Then a string of career highlights and milestones hit my world! Obviously, I didn’t want to do anything to jeopardize this deal as it wouldn’t be finalized for weeks, so we decided to just keep doing my thing. That’s what got me here, right? Well, I must have been subconsciously motivated, because soon I reached another milestone in my career. I was running fast in the "Iron Man" GNCC in Indiana, and by the end of lap 5, I set the fastest lap time - a career first for me. It defined me as one of the true "fast guys" that day. When it was announced, they tell me my pit crew was beyond happy. About an hour later, a completely opposite announcement was made to everyone at the race:” Williamson is out of the race”; another milestone was hit - my first DNF ever. I was about to move into 5th place, on the 6th lap, when my ignition stator began to go. Before starting out on the 7th and final lap, my pit crew rightfully figured that it was so late in the race; whatever the problem was would take too long to fix. It was acting up intermittently, so we put a new spark plug in, and hoped for the best. It ran fine for about a mile, acted up, then died completely. I kicked it over until the top 50 guys passed me. I knew I couldn’t catch the top-20, no matter what happened at that point. That was the first DNF of my entire career, and worse, I missed the top-ten ranking for the season. I thought I’d blown my dream job.


At the end of my first ever "walk out of the woods" without my bike, my spirits were raised when everyone started congratulating me on being the "fastest guy in the world" if only for 30 minutes. Juha won 2 GNCC Championships, 10 World Enduro Championships, and overalled this year’s 6-Day in New Zealand. There’s no doubt he’s the fastest guy in the world, and I beat even him on that lap! At first it didn’t seem all that significant. But after I got cleaned up and went around talking to everyone, I started hearing "Hey, if you can do it for one lap, you can do it for the whole race." Since it’s never been enough to match my past performance, I believe I can do it. The KTM team was excited for me too as I went down to their rig. They knew what that lap really meant. "How soon can you come to KTM in Ohio and let us give you a tour of your new place, and show you your new bikes?" they asked. They sure knew how to brighten up my day.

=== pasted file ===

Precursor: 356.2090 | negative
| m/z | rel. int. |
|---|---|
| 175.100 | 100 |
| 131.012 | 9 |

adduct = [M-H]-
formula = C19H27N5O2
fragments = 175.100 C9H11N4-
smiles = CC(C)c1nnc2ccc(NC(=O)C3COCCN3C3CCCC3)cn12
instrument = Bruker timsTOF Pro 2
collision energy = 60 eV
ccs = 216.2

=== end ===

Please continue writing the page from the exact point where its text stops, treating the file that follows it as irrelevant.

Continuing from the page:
I told them we’d like to come in a couple weeks, after the last OMA National in Illinois. So that was the plan, but plans don’t always go as expected. We did arrive at KTM a couple weeks later to a wonderful greeting, even though circumstances had changed drastically. A day earlier, I’d informed them that their new factory rider had just blown his knee out . Crazy, huh? My first real injury in 12 years of riding and 320 races, and I pick that week, apparently to test fate, or something profound like that! What an unfortunate coincidence. The only good thing about it happening right then is that I had a good 3 months to heal up before the first race of ’07.

Let me back-up to about one week earlier, to the last OMA National of the year. Ten minutes into the race I had a minor crash and twisted my knee a little - at least that’s what I thought. It didn’t hurt much, and it didn’t swell much. Had it not been for the pending KTM deal, I probably wouldn’t have requested an MRI when the doctor told me he couldn’t find any problem with my knee. I didn’t want an injury to kill the KTM deal, but my new manager, who I respect very much, had a right to know exactly what condition his new rider was in. We went for the MRI.

I’ll be wearing knee braces from now on, because it obviously doesn’t take much to injure a knee. A torn ACL and MCL can be ‘deceptively painless’. Three days after the crash, I felt so good that I almost started training again. Instead I decided to wait one more day to get the MRI report. I should have prepared myself for the worst. I wasn’t ready to hear a doctor tell me for the first time ever "It’s not good. You’ll need surgery." My stomach was suddenly all tied up. I didn’t think about the inconvenience, pain, expense, stitches, boredom, regrets, painful rehab, or shame, not to mention any riding for months! All I could think of was how much I disappointed KTM, myself, my family, fans, friends, and on and on. It was not a good day in my life. I believed I’d just blown the best thing that ever happened to me.

As Uncle Chris and I left the hospital on the coldest night of the fall, I felt very down and empty. Uncle Chris was down too. The road was quiet, and we were just poking along, almost as if we had no place to go. We had been living like "racing gypsies" for almost 7 years, chasing a dream. We had only returned home each year at Christmas, for a few days or maybe a week. Then it was back on the road to the next race. In all those years, we were so dedicated; we never slowed down enough to take time off. There was just always something we needed to be doing; washing, fixing, training, sponsor stuff--7 days a week, never ending grind. I was beginning to think that all of our efforts had been wasted. And we were so close!